Why I Always Carry a Bear Canister When Thru-Hiking

As hikers, we’re privileged to immerse ourselves in pristine wilderness areas. Places like these only exist today as the result of concerted efforts to protect them. These efforts exist on both macro and micro scales, ranging from the actions of regulatory agencies to the simple act of the hikers who came before us packing out their trash.

We are indebted to those who have labored to protect these trails. This debt can only be repaid by taking up the work that others have already begun. We owe it to ourselves and to our fellow hikers, but more than that we owe it to Mother Nature.

When you’re hiking, you don’t throw your trash on the ground. You don’t leave your fire burning unsupervised. You don’t carve your initials into a tree. We should all know better than that. We should be willing to do the small acts required of us to keep wild places wild.

So why do so many hikers still practice unsafe food storage?

What Is a Bear Canister?

A bear canister, or bear can, is a hard-sided food storage container designed to prevent bears and other animals from accessing your food while in the backcountry. They come in a variety of styles and sizes to accommodate different food storage needs, ranging from overnight trips to extended excursions.

While no method of food storage is 100 percent effective at preventing wildlife from accessing your food, using a bear canister is the most effective way to protect your food, yourself, and the wildlife around you.

Bears that are successful in accessing a hiker’s food begin to see humans as a food source and become dangerously accustomed to people, often seeking them out. This can lead to increased interactions between humans and bears, which inevitably leads to dangerous situations.

Unfortunately, a bear that has begun viewing humans as a food source must often be killed due to safety concerns. Using bear canisters can help reduce the number of bears killed every year and reduce human-bear encounters.

Because of this, I have always carried a bear can on my hikes.

On the Appalachian Trail and the Colorado Trail, I carried a BearVault BV 500. This is a great option for the budget-conscious hiker. For the Pacific Crest Trail and my upcoming Continental Divide Trail attempt, I opted to use the lightweight Wild Ideas Bearikade Blazer.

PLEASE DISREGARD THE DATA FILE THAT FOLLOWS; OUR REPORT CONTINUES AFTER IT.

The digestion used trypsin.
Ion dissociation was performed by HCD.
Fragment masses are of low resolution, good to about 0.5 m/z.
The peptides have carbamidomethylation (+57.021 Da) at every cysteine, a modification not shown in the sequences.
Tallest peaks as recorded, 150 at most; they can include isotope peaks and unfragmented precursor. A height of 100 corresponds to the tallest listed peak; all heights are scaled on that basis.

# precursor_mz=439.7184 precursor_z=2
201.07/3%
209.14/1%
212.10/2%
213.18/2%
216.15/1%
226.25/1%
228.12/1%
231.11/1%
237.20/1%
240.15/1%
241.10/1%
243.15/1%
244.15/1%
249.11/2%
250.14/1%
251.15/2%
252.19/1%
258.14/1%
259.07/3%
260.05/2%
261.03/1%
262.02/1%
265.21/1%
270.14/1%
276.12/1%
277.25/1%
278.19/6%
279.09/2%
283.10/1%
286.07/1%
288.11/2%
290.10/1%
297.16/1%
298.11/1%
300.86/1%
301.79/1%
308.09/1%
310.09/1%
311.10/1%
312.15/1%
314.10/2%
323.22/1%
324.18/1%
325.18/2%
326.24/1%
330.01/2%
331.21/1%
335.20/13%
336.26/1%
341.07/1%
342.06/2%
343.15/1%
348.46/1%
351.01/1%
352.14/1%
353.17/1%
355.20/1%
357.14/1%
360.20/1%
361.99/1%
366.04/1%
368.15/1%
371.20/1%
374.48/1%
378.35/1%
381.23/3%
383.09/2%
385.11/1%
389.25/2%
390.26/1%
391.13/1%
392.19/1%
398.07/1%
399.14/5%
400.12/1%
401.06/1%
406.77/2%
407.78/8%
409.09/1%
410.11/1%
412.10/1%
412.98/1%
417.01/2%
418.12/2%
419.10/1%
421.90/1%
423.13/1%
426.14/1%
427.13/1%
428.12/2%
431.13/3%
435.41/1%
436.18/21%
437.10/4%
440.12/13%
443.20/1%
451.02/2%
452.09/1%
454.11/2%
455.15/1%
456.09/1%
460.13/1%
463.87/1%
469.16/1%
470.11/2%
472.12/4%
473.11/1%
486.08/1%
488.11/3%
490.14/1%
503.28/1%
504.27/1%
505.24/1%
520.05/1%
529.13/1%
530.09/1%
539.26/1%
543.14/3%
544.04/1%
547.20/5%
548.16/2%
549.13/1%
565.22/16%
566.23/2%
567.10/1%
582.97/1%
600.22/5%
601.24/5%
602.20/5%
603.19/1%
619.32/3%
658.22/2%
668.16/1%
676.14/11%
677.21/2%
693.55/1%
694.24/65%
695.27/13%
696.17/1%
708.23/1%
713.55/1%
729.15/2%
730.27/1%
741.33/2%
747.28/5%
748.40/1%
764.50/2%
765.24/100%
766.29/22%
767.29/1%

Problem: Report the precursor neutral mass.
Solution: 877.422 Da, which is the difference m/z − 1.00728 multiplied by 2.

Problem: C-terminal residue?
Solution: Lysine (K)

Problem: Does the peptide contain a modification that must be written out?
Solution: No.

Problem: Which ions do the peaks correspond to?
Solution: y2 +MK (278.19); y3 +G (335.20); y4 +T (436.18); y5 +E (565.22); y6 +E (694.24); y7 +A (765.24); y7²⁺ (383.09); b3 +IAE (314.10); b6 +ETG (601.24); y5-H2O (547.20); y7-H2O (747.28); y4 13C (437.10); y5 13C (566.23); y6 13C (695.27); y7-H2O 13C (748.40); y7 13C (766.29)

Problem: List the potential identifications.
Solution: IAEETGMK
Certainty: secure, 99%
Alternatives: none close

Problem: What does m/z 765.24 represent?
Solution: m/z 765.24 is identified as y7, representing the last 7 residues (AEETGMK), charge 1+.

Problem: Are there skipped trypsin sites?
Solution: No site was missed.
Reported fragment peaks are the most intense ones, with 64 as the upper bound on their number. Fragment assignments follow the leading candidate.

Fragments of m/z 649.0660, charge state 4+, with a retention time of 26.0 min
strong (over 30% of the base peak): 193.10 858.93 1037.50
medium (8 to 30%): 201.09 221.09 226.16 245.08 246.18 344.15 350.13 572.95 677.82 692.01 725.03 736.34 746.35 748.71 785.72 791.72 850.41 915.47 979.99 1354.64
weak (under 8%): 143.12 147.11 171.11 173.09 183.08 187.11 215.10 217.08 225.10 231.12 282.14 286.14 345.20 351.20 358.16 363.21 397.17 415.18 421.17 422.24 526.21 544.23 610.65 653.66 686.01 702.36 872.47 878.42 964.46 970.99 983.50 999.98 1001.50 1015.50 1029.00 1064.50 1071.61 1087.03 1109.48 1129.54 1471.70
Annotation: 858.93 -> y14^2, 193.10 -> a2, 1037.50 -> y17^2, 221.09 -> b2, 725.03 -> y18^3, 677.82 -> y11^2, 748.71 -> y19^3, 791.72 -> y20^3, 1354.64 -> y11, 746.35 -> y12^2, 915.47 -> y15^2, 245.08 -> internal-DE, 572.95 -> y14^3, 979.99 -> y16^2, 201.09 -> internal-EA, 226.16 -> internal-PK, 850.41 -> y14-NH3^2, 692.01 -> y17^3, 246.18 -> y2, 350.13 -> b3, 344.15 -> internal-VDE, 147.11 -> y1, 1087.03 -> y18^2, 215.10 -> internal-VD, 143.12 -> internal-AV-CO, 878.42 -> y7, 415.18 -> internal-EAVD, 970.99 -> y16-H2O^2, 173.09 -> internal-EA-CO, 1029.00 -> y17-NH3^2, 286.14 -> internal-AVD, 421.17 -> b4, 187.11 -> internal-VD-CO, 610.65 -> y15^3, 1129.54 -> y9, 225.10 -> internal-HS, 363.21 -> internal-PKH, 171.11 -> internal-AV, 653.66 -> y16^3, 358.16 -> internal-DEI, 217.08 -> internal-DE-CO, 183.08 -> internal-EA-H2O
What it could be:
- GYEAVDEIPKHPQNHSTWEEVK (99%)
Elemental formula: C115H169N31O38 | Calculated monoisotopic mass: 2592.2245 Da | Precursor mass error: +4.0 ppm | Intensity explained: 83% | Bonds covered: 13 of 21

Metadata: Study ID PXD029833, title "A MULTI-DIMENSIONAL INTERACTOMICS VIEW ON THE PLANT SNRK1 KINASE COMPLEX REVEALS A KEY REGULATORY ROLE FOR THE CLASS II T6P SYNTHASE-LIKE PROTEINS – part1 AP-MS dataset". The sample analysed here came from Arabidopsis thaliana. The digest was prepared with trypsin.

In over 5,000 miles of use, I have never had an instance of any animal accessing my food in the backcountry.

READ NEXT – BearVault BV475 Trek Review

Pros and Cons of Bear Canisters

Bear cans are a controversial piece of gear in the thru-hiking community, and many hikers choose not to carry them unless required to. Making informed choices is an important aspect of building your kit, so I think it’s important to address the concerns most hikers have with bear cans and the benefits of carrying one.

Bear Canister Cons

1. Bear Cans Are Heavy

This is the most common critique I hear and it is undeniably true. Even my Bearikade, which is marketed as a lightweight option, weighs 2lbs 1oz. It is the heaviest item in my pack. The more popular BearVault BV500 is even heavier at 2lbs 9oz.

2. Bear Cans Are Expensive

You can get everything you need for a proper bear hang for around $2o. A bear can will hurt your wallet far more. The popular BearVault BV500 costs $94.95, and the lighter-weight Bearikade Blazer will set you back $384.

3. Bear Cans Are Bulky

It can be very difficult to fit a bear can into your pack. Unlike food storage sacks, bear cans do not change shape or size as you eat away at your resupply. Many hikers are forced to carry their bear cans on the top of their pack, rather than inside it.

4. Bear Cans are not 100 Percent Effective

There is no perfect solution to backcountry food storage. However, if used correctly, a bear can is still the most effective way of preventing animals from accessing your food.

Bear Canister Pros

1. Simplicity

Using a bear can is the easiest way to store your food safely. I’ve had more than one experience of watching my friends attempt to hang their food on a rainy night. While they struggled, I was sitting back in my tent relaxing.

2. Consistency

My pack never changes shape and fits the same way every day. I love the consistency that my bear can provides. I have a packing system that I follow every morning, and it doesn’t need to be adjusted depending on the size of my food bag.

READ NEXT – Pack Your Bear Canister Like a Pro With These 8 Tips

3. Camping in Comfort

Say goodbye to sitting on pointy rocks and decaying logs. Bear cans make excellent camp stools.

4. Security

I do not worry about my food being stolen by animals. I’ve never experienced a mouse chewing a hole in my food bag. I’ve never worried about a raccoon shimmying its way down my hang line.

5. Leave No Trace

Using a bear canister is the best food storage method for the animals. If they cannot get your food, they can remain wild. This is the sixth principle of Leave No Trace, to respect wildlife.

Bear Canisters Are the Future

There is a growing trend in outdoor recreation regarding the increased use of bear canisters. Bear cans are already required in many of the areas that backpackers pass through.